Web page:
Snowball. Debby. Brenda, even. They all seem to need me to take care of them. I don’t suppose they know how much I keep an eye on them. Snowball is getting older, Debby is so scared of disappointing Mama that she doesn’t see that her boyfriend is a jerk, and Brenda is partially blind. They need my help, even if I can’t talk.

What is your greatest fear?
I’m afraid Debby’s boyfriend is going to kill her. He almost did that day when I saw him and Debby in her bedroom. What’s to stop him from doing more? This was in our house! If they get married like Mama wants, wouldn’t he do a lot more?

What would your best friend say is your fatal flaw (personality weakness)? Why?
Brenda would say that I need to talk. I’m not sure this is a fatal flaw, but it’s what everyone yells at me the most for.

What would the same friend say is your one redeeming quality (personality strength)? Why?
She knows I’m loyal. Daddy says I follow people around like a Labrador, and I know that’s a dog and that dogs are loyal. So yeah…that’s me.

What is your external goal in the book? Why do you want that goal and who/what stands in the way?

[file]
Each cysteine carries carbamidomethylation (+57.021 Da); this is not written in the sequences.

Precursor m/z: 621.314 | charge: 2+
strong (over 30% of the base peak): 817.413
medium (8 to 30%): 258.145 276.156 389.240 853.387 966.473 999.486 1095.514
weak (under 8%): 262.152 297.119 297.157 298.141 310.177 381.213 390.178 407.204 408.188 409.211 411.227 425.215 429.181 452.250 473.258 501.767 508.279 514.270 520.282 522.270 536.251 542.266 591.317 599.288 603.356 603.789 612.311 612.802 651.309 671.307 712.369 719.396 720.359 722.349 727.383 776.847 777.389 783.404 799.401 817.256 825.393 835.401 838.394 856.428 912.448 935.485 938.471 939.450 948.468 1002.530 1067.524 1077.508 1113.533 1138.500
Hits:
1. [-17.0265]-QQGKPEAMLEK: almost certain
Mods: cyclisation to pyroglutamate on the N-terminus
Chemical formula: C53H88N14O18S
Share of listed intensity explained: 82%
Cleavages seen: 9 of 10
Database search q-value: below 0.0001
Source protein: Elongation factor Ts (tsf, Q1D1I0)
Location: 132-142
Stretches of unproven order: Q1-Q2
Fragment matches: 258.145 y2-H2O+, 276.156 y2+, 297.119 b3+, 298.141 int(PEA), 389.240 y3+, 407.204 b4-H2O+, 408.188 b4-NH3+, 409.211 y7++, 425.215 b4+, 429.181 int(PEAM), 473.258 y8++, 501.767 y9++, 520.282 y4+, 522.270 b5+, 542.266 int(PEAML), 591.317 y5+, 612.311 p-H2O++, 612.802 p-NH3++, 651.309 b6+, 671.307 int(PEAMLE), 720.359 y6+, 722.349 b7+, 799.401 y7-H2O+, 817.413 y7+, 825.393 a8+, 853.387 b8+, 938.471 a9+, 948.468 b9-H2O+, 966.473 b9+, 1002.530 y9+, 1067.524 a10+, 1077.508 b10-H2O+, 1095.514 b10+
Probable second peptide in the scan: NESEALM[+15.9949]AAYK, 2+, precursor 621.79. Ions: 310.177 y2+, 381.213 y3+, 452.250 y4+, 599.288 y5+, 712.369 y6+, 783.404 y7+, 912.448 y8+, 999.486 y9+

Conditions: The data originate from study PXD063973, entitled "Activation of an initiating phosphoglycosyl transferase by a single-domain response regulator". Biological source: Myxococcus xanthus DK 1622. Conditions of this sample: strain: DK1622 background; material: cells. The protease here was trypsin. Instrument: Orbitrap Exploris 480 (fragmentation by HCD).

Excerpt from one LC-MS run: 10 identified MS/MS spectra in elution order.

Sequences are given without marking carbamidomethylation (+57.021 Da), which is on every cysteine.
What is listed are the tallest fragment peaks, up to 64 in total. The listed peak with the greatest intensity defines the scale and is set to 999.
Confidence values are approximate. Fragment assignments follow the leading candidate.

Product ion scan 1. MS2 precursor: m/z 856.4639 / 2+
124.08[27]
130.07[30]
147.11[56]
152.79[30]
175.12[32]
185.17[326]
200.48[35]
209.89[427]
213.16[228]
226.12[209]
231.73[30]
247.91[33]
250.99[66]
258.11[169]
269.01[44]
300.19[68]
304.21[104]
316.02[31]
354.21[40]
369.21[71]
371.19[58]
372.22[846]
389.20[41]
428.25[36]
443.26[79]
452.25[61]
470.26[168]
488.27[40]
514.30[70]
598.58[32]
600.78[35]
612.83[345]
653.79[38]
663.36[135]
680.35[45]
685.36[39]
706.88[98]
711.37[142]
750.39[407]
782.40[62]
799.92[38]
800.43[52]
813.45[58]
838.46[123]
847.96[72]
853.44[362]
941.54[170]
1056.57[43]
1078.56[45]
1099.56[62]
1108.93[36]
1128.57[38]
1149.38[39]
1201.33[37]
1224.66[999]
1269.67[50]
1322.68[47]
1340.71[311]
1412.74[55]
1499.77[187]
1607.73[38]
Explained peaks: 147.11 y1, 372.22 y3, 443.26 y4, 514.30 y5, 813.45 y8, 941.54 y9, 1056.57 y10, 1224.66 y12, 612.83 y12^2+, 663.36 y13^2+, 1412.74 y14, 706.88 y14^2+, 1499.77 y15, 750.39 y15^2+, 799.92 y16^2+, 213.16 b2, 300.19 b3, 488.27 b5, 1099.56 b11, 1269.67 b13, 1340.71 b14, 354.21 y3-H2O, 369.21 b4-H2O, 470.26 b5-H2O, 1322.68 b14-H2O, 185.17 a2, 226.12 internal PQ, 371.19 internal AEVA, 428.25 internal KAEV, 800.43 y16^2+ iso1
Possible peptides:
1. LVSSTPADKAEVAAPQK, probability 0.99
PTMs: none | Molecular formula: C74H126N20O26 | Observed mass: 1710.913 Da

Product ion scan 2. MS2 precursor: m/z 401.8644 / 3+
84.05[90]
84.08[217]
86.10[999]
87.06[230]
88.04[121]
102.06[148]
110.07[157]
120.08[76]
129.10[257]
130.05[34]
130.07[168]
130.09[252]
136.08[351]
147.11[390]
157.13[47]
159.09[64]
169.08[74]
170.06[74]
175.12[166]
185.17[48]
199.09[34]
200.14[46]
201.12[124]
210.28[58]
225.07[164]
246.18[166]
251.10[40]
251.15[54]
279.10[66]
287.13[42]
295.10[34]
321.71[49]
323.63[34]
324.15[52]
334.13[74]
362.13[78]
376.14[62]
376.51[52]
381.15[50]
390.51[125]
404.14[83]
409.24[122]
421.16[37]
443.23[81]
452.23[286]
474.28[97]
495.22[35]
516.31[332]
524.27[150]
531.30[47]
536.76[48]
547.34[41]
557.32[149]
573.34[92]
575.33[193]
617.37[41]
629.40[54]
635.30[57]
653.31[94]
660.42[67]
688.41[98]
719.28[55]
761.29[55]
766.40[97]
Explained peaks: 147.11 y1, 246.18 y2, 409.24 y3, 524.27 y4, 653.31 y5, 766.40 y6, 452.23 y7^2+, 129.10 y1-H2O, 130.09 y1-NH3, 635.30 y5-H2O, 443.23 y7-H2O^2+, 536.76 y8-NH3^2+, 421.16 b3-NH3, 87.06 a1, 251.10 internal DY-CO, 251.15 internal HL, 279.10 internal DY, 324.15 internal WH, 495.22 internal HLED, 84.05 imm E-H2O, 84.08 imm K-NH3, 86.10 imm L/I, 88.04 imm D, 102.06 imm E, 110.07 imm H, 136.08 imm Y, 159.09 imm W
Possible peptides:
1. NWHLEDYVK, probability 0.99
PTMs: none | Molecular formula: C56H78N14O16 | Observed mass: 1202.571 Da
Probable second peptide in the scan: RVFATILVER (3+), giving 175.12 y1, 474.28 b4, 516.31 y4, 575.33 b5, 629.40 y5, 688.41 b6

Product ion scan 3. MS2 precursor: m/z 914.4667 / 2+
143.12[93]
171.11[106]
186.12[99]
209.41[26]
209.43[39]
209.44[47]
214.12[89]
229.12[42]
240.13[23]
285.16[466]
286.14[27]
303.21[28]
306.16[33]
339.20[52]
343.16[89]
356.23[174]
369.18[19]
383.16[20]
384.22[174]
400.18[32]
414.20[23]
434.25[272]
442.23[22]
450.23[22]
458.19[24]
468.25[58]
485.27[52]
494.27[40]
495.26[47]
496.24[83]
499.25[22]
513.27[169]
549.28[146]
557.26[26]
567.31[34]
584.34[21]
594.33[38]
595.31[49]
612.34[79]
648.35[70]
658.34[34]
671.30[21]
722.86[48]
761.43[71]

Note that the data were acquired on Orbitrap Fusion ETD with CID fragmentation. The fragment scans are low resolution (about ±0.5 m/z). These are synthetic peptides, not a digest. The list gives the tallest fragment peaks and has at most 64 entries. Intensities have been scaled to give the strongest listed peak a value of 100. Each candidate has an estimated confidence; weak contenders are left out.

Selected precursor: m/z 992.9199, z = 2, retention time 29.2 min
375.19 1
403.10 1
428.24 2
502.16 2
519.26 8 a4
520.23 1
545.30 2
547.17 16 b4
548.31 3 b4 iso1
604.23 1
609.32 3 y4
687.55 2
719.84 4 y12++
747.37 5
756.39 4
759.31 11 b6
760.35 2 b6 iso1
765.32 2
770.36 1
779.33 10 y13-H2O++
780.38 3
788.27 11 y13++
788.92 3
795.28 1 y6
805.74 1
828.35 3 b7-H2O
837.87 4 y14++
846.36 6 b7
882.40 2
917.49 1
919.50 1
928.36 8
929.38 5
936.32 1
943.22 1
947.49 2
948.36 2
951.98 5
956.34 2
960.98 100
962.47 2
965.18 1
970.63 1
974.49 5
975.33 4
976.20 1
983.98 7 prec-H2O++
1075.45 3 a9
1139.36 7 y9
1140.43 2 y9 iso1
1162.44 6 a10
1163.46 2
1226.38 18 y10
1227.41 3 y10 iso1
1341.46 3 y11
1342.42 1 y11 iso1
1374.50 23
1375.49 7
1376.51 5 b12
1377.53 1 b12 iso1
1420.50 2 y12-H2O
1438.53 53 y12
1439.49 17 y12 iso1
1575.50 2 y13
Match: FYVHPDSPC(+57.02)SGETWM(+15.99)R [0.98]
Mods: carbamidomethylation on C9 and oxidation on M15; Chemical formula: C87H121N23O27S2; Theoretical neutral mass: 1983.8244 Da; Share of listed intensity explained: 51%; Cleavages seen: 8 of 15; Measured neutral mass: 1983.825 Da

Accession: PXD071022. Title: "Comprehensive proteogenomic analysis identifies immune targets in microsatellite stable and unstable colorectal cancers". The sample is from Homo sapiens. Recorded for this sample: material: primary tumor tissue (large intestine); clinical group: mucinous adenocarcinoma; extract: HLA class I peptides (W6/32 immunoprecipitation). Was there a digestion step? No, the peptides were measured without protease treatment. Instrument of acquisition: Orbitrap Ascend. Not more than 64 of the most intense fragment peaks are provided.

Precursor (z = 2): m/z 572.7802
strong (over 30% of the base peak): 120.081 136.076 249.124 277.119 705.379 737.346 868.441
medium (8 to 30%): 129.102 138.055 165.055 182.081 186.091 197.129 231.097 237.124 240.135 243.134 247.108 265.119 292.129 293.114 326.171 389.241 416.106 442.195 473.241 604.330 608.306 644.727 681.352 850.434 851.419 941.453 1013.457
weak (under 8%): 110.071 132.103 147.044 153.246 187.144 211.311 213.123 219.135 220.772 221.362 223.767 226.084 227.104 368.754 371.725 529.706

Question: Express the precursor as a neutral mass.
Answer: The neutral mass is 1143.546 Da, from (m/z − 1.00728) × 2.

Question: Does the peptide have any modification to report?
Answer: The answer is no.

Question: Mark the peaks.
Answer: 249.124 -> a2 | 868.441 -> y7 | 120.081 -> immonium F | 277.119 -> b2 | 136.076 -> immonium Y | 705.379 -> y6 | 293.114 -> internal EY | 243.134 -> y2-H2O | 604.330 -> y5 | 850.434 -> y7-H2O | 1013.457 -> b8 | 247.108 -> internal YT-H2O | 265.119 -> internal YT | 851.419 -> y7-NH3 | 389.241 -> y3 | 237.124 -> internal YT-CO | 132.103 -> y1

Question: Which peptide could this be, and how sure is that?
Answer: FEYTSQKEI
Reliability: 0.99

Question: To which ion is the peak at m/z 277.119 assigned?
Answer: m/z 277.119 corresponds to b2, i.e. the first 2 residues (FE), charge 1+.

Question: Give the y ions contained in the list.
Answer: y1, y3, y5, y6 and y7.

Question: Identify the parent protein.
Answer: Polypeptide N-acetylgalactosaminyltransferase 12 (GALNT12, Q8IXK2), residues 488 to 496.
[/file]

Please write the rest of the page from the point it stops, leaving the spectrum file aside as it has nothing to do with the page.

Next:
To protect Debby and expose her boyfriend. Mama stands in the way big time, because she wants them to get married, but has no idea what kind of person he truly is.

What is your internal goal in the book? Why do you want that goal and who/what stands in the way?
To go to college and be a teacher. I make really good grades and can read very well. I think I’d make a great teacher, but Mama doesn’t think women should do anything like this. I’m not sure, but I think Daddy feels the same way. I know they will eventually want me to just get married and have babies, like they want for Debby.

What is the primary reason you think your author insisted you get a therapeutic assessment?
Because I don’t talk, and haven’t talked in over six months. I think I have to stay mute for most of the book, and she’s got concerns about how I might talk again, why that would happen, and what would make it happen.

Anything else that you think would be helpful for me to know?
Hmm. I had no problem talking before this all happened. I don’t like it when people tell me that I could talk if I wanted to. It’s just not that easy….so please don’t say that to me.

Genre in which you reside:
Southern Historical – 1914

Author, as this character’s guardian, are there any burning questions you want answered?
Is witnessing something like this enough to cause Susan to go mute? And if I want condition to be temporary, how long does something like this generally last? Would it be realistic for her to talk to her cat and not to people?

Select Additional Questions for Susan Goodman
(sent to the author via email)

Are you scared or shy being around other people in public?